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I'm looking at a simple differential equation of the form: $$y - y_0 = \frac{d^2}{dx^2}\left[ \ln\left( \frac{y}{y_0} \right) \right].\tag{$\star$}$$ Here $y=y(x)$ is a function of $x$ only, $y_0$ is a constant, and $x,y,y_0 \in \mathbb{R}$ are real.

After an hour or so working on a problem, Eq. $\left(\star\right)$ popped out. I haven't made a significant effort to solve this DE just yet, because it is so simple looking and I thought it'd be a nice question for this site. This is "work-work", not "homework".

Is there a name for this DE? Are there simple solutions, besides the trivial solution $y(x) = y_0$?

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Thanks to GEdgar and O.L., we have an implicit solution right away. Unfortunately, inverting that solution doesn't look like much fun! Now the search for explicit solutions begins... –  Douglas B. Staple Jun 24 '13 at 14:11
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For $y_0=0$ there is a solution $y(x)=-2/x^2$. –  O.L. Jun 24 '13 at 14:22
    
@O.L. Well, we can't have $y_0 = 0$ because of the $1/y_0$ in the log. I guess what you wrote had $y_0=0$ substituted on the LHS, and $y_0=1$ on the RHS. Tricked me too. Still interesting, though. –  Douglas B. Staple Jun 24 '13 at 14:49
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@DouglasBStaple We can actually. The expression for the 2nd derivative on the right does not contain $y_0$ at all since $\ln y/y_0=\ln y-\ln y_0$. I don't think that for $y_0\neq0$ one can construct nonconstant explicit solutions in terms of elementary (or even special) functions. –  O.L. Jun 24 '13 at 14:53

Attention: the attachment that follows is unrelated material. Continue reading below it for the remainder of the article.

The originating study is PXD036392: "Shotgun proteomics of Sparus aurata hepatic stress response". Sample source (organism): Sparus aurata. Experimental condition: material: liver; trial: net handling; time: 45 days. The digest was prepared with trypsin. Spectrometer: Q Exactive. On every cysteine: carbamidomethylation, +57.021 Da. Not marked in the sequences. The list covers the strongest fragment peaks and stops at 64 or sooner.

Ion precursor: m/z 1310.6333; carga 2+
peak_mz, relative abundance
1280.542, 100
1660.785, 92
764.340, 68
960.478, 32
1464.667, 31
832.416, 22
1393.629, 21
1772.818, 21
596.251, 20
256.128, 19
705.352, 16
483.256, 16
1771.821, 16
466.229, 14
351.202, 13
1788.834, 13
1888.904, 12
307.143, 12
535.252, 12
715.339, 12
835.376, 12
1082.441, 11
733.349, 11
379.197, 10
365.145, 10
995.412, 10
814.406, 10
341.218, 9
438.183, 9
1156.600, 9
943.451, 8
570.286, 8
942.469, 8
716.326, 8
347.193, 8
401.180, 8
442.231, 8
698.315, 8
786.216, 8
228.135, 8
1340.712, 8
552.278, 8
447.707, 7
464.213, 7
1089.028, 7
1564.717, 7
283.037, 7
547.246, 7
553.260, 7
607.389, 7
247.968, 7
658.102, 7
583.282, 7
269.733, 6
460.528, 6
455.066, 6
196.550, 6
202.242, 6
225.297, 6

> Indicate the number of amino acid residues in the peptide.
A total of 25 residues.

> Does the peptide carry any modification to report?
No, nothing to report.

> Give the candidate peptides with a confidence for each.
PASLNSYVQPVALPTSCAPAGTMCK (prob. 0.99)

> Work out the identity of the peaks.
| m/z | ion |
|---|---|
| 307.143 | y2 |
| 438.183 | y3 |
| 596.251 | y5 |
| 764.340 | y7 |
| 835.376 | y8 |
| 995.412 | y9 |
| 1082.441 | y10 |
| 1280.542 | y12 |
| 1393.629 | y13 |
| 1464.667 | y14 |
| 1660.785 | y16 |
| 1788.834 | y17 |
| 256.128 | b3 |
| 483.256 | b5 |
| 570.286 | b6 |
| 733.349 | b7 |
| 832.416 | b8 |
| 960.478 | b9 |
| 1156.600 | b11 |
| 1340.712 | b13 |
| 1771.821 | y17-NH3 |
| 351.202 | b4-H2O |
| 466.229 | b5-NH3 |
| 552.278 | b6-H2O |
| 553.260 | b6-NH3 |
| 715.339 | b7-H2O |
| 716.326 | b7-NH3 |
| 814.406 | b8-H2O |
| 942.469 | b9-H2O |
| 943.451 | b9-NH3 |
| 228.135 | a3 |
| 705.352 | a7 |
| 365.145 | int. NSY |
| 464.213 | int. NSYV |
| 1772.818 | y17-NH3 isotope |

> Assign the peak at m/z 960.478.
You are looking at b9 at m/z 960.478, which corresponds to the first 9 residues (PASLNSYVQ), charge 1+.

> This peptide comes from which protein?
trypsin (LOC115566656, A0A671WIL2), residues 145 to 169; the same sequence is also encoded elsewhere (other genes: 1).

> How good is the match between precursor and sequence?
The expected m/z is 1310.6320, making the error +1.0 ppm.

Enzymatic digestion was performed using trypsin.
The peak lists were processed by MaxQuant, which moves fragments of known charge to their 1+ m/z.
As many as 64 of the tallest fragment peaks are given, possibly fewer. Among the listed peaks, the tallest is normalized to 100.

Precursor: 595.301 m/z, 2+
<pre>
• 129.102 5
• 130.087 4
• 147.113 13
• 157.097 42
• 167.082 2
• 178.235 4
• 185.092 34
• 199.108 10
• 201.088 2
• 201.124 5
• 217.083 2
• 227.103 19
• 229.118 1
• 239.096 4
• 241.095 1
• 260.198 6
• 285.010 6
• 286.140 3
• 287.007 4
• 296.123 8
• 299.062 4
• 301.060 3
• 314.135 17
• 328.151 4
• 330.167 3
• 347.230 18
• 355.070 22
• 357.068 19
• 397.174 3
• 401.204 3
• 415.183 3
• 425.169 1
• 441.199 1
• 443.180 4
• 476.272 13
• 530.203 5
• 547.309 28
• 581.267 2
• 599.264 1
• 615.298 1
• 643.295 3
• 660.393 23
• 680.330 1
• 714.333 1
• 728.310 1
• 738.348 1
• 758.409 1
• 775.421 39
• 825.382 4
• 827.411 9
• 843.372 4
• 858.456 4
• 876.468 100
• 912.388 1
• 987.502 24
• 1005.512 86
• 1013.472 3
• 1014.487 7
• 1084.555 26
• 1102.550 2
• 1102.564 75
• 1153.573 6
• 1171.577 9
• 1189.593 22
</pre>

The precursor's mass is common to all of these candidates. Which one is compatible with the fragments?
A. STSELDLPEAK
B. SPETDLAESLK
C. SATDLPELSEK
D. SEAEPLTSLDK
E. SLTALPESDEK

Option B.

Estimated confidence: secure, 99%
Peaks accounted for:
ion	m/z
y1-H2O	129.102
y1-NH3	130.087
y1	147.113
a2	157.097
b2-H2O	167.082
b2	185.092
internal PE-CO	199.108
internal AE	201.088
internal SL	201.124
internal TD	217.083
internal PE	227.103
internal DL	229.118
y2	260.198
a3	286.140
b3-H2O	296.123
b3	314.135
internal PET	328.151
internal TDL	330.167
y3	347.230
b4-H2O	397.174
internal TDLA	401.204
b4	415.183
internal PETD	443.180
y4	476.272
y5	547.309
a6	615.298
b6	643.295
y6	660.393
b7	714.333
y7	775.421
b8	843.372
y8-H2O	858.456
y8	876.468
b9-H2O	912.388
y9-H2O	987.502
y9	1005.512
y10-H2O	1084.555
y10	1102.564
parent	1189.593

@O.L. Ah, yes, I see it now. –  Douglas B. Staple Jun 24 '13 at 16:23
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3 Answers

Maple yields this implicit solution: $$ \int ^{y \left( x \right) }\!{\frac {1}{t\sqrt {2\,t-2\,y_{{0}}\ln \left( t \right) +B}}\;}{dt}=x+C $$ where $B,C$ are constants.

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Setting $u(t)=\ln\frac{y(x)}{y_0}$, $x=t/\sqrt{y_0}$, the equation for $u(t)$ becomes $$u''=e^u-1$$ Multiplying this by $2u'$ and integrating, we find $$(u')^2=2e^u-2u+A.$$ Subsequently separating the variables, one finds $$\int\frac{du}{\sqrt{2e^u-2u+A}}=\pm t+B,$$ where $A$, $B$ are two constants of integration.


P.S. This is equivalent to Maple answer of GEdgar.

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There is an easy implicit solution $$ \frac{y}{y_0} = e^{ \frac{1}{6}\left( y-y_0 \right)^3 }. $$ Perhaps this can be converted into explicit solutions in terms of the Lambert-W function.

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This would give something for $y$ in terms of $y_0$ only, which would imply that $y(x)$ is a constant function of $x$. My suspicion is that the trivial solution $y=y_0$ is the only solution to follow from this equation. –  Douglas B. Staple Jun 24 '13 at 14:03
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